Over the distance of a little more than a dozen blocks, John Fry has guided his immaculate, country-club-ready Land Rover from a cute, leafy street right out of Michael and Hope’s Thirtysomething to a streetscape more reminiscent of The Wire. Stopping at a corner near the informal border between Powelton Village and Mantua, the newly appointed president of Drexel University waits patiently for the car in front of him to move on.
A hooded figure emerges quickly from the shadows into the jaundiced, weak glow of a streetlight, shuffles to the driver’s window of the run-down sedan, and makes a quick exchange. Now, the car in front clears out.
“I think we just saw a drug deal,” says Fry’s passenger.
With his well-cut conservative suit, neatly knotted tie and shiny loafers, the 50-year-old with the accounting MBA looks to-the-suburbs-born. (And, in fact, he now lives in Bryn Mawr with his wife and three children.) There is a quiet, precise and efficient friendliness about him that makes him seem either an extremely thoughtful rich man or a very worldly priest. But John Fry is a child of Brooklyn who made his professional reputation by manning the ramparts of the University of Pennsylvania at a time when the school seemed besieged by crime. He acknowledges what we’ve just seen — “So, you noticed that” — and with that, he drops the unpleasant subject and smoothly accelerates, pointing the Land Rover to a spot where he can stop for a moment and imagine a better neighborhood.
Soon we’re parked overlooking a desolate stretch of rail yards lining the west bank of the Schuylkill, sprawling northward from 30th Street Station. “This is the gleam in my eye,” Fry says. “You can’t move the rail yards. But these tracks are used sparingly. I’m told there are possibilities of air rights and platforming. Look at this. You can see the killer view across to the city and the Art Museum.
“We could have a whole new place to go. Campus development has to be more about growing out to where it should go, rather than into the neighborhood. For Penn, it was the post office and the Civic Center. Maybe this area could be the same thing for Drexel someday. This is part of my minor theory.”
John Fry presented his major theory early in October, after he’d relocated from Lancaster (where he’d run Franklin & Marshall College for eight years) and when he was just weeks into the role of replacing the now-deceased dynamo named Constantine “Taki” Papadakis, who for the previous decade had been transformative as president of Drexel. His business suit covered by long academic robes for the university’s convocation ceremony, Fry stepped to the lectern and asked, “If Anthony Drexel were to walk today from the Main Building, where the Drexel Institute was founded almost 120 years ago, through our campus and into these neighborhoods, would he be satisfied that we are fulfilling our obligation as an urban university?”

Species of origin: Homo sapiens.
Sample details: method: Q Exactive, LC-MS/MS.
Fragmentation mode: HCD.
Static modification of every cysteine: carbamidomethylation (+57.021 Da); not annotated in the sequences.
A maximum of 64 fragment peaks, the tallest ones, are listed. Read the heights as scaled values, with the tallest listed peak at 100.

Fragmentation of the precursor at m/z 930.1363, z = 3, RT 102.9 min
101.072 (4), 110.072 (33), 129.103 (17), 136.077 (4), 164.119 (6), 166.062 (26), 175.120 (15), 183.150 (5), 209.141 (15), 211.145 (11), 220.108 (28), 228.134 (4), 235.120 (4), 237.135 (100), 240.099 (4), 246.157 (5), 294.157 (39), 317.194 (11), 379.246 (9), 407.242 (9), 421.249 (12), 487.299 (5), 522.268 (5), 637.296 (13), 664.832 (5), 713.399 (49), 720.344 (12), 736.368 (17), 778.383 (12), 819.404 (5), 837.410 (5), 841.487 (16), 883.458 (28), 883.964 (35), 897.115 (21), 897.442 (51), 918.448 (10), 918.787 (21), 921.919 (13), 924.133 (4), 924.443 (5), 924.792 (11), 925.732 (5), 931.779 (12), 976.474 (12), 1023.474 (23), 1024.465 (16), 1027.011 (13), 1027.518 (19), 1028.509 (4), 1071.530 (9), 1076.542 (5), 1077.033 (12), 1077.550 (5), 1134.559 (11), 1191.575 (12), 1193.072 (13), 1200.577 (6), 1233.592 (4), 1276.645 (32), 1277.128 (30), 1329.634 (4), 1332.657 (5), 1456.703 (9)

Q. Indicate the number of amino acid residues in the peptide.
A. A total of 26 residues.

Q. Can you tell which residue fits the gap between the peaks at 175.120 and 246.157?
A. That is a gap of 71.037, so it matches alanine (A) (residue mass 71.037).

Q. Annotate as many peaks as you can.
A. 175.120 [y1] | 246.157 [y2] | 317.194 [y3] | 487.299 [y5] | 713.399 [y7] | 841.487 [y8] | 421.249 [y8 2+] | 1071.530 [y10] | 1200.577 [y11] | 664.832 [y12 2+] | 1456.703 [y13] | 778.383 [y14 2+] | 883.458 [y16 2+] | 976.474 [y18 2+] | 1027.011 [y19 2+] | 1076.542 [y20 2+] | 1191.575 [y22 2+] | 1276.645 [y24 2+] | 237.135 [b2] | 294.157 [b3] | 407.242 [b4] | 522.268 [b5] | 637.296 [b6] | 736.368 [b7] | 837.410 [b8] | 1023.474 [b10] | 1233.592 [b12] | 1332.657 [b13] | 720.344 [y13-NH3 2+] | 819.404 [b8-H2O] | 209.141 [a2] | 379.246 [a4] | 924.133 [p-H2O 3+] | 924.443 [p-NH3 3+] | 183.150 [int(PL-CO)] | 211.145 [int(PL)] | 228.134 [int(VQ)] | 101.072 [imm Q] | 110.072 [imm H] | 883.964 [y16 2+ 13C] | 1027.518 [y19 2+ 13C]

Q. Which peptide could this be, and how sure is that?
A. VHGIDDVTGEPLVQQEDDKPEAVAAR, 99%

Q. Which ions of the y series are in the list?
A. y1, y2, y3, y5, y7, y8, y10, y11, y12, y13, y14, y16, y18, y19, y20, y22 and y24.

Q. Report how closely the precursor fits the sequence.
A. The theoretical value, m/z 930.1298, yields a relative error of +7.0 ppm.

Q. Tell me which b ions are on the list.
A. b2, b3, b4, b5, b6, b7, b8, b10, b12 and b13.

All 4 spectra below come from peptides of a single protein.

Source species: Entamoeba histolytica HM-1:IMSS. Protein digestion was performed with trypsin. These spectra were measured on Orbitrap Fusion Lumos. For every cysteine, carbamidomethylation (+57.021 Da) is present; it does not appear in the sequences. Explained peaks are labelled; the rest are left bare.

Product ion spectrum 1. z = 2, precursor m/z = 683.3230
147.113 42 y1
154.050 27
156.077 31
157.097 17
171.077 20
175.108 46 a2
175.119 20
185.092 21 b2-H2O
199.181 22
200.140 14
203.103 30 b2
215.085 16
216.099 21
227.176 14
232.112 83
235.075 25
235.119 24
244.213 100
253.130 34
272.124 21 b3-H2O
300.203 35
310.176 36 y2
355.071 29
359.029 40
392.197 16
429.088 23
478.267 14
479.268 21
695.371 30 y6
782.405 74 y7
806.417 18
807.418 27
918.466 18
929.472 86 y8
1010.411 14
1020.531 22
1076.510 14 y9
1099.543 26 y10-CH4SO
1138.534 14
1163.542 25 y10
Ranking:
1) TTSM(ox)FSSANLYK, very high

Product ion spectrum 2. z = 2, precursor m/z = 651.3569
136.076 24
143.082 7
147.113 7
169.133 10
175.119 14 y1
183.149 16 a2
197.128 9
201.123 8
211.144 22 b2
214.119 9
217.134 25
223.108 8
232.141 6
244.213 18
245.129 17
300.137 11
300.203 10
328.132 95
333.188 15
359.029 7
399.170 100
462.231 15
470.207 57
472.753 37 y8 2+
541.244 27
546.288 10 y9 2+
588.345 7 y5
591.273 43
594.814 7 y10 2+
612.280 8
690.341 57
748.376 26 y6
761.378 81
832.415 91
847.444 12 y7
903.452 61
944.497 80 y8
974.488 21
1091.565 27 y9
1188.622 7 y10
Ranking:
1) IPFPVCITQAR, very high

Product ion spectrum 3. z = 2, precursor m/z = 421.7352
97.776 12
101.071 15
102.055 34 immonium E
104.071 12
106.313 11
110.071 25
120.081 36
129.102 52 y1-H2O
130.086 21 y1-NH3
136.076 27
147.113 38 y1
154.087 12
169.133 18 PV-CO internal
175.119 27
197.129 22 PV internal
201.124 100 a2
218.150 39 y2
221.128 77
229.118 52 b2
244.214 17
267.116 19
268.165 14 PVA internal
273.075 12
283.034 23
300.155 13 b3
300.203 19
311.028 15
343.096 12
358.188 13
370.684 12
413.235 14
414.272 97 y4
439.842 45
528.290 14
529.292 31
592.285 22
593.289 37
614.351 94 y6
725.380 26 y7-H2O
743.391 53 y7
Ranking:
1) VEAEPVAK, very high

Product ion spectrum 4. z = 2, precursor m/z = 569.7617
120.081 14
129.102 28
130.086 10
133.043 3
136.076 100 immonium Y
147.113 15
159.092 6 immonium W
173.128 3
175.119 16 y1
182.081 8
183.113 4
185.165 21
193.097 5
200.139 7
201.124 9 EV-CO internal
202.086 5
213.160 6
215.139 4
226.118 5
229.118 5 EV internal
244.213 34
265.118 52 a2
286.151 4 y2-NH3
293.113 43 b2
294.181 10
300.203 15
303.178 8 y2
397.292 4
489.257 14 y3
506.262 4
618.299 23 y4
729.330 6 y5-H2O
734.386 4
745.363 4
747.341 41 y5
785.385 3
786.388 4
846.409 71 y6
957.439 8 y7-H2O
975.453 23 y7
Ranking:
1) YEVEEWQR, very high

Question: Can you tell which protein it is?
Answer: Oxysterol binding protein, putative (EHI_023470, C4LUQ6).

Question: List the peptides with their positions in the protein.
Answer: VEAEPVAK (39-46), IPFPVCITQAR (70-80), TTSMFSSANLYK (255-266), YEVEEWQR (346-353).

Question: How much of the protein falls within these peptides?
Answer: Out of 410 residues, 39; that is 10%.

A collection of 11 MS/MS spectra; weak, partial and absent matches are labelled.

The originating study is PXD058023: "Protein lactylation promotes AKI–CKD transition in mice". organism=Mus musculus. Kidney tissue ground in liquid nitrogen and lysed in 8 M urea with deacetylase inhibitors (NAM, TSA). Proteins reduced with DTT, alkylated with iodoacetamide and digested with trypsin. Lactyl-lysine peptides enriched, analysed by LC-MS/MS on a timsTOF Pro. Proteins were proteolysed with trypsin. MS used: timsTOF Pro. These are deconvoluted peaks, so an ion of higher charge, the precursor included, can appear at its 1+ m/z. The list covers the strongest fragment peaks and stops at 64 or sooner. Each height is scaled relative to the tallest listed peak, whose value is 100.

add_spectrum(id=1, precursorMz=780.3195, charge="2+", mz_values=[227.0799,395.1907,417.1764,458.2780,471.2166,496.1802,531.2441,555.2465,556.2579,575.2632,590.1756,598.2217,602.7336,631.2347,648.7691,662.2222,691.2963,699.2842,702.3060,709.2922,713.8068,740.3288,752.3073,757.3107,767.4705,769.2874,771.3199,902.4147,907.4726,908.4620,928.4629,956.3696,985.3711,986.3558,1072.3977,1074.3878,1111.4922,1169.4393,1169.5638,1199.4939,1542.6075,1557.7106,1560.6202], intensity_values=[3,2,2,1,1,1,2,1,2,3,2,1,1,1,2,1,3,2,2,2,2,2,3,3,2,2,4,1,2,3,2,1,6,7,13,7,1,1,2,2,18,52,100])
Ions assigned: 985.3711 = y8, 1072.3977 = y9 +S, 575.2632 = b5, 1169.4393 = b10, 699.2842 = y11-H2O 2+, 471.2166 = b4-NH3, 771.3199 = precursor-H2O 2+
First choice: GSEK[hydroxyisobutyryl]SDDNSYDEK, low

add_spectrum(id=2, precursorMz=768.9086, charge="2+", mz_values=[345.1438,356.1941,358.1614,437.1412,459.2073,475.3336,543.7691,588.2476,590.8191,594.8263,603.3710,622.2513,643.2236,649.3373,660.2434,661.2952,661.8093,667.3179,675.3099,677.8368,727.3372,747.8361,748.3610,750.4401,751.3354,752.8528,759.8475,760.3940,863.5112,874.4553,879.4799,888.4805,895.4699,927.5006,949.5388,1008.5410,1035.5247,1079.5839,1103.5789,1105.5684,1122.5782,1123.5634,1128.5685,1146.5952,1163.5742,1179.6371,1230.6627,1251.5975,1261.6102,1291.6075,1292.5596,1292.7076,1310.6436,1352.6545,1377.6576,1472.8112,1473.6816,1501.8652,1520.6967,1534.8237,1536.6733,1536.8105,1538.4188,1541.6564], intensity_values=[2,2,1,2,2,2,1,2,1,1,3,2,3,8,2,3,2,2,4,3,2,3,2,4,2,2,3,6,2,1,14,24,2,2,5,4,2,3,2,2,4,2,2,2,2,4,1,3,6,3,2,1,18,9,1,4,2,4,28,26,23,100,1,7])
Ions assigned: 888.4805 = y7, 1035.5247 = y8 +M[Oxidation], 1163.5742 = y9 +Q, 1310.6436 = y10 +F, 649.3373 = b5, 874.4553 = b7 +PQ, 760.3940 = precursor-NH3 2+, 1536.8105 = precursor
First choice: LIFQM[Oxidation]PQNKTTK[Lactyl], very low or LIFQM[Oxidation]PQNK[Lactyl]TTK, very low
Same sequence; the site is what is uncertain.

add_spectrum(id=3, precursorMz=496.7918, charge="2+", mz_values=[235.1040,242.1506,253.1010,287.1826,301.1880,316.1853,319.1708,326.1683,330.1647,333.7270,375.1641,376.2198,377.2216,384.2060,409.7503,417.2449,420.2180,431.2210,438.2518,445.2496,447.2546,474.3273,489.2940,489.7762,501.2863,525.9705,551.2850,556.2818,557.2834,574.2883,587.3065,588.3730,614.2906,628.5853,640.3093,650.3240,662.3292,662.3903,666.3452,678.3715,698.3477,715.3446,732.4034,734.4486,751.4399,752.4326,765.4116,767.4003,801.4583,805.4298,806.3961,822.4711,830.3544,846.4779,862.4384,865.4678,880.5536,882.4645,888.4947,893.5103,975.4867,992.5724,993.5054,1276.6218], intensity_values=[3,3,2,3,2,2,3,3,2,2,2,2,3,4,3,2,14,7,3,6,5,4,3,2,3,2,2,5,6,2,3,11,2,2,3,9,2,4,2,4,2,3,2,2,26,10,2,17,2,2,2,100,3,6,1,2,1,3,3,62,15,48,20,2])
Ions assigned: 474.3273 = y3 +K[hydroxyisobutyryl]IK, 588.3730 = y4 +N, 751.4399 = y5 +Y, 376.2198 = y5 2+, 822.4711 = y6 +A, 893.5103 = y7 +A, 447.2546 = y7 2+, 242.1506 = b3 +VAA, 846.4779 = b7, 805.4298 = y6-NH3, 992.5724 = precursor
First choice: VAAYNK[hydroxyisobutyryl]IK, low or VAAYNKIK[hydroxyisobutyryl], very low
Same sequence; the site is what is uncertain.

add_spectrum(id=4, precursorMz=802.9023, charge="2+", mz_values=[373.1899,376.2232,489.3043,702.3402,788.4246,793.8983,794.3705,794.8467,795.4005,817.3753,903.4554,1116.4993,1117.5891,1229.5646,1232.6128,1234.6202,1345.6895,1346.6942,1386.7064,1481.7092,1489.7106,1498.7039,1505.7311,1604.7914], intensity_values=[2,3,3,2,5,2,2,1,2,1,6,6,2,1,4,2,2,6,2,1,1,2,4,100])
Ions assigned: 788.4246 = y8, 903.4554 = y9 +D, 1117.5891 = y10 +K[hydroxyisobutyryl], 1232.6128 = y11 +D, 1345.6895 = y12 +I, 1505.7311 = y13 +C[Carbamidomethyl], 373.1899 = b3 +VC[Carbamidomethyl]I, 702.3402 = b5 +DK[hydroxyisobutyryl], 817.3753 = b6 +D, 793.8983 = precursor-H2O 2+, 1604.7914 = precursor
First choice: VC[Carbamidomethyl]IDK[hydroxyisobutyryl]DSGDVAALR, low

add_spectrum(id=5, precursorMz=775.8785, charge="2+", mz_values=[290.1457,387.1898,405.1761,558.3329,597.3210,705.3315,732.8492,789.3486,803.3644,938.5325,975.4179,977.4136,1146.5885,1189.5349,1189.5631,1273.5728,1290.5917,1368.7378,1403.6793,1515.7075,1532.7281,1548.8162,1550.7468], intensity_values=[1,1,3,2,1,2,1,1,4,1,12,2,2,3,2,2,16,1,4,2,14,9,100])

Fry’s answer was no. As he worked through his speech, he engaged in some rhetorical flourishes — such as proposing that Drexel become “the most civically engaged university in America” — but he also displayed his inner MBA, outlining a series of get-down-to-business programs like increased policing and public-safety infrastructure spending, a generous neighborhood home- ownership loan program for employees, and a proposed benevolent university takeover to improve a nearby elementary school.
The short-term goal is to make the northern University City neighborhoods around Drexel more like the clean, leafy, surprisingly safe and prosperous precincts that adjoin the Penn campus, whose very niceness Fry had more than a little to do with creating during a seven-year stint as Penn’s executive vice president under then-president Judith Rodin.
But the really big idea that Fry and some others are hatching is to create a University City that rivals Center City, where the jobs juggernaut created by two major universities, a huge teaching hospital and medical research center, a world-renowned children’s hospital, and the nation’s oldest urban scientific-research park will finally occupy a neighborhood with a stable and attractive housing market, a vibrant street scene, state-of-the-art restaurants, upscale retailers, the arts, and the kinds of schools to which families are willing to send their children.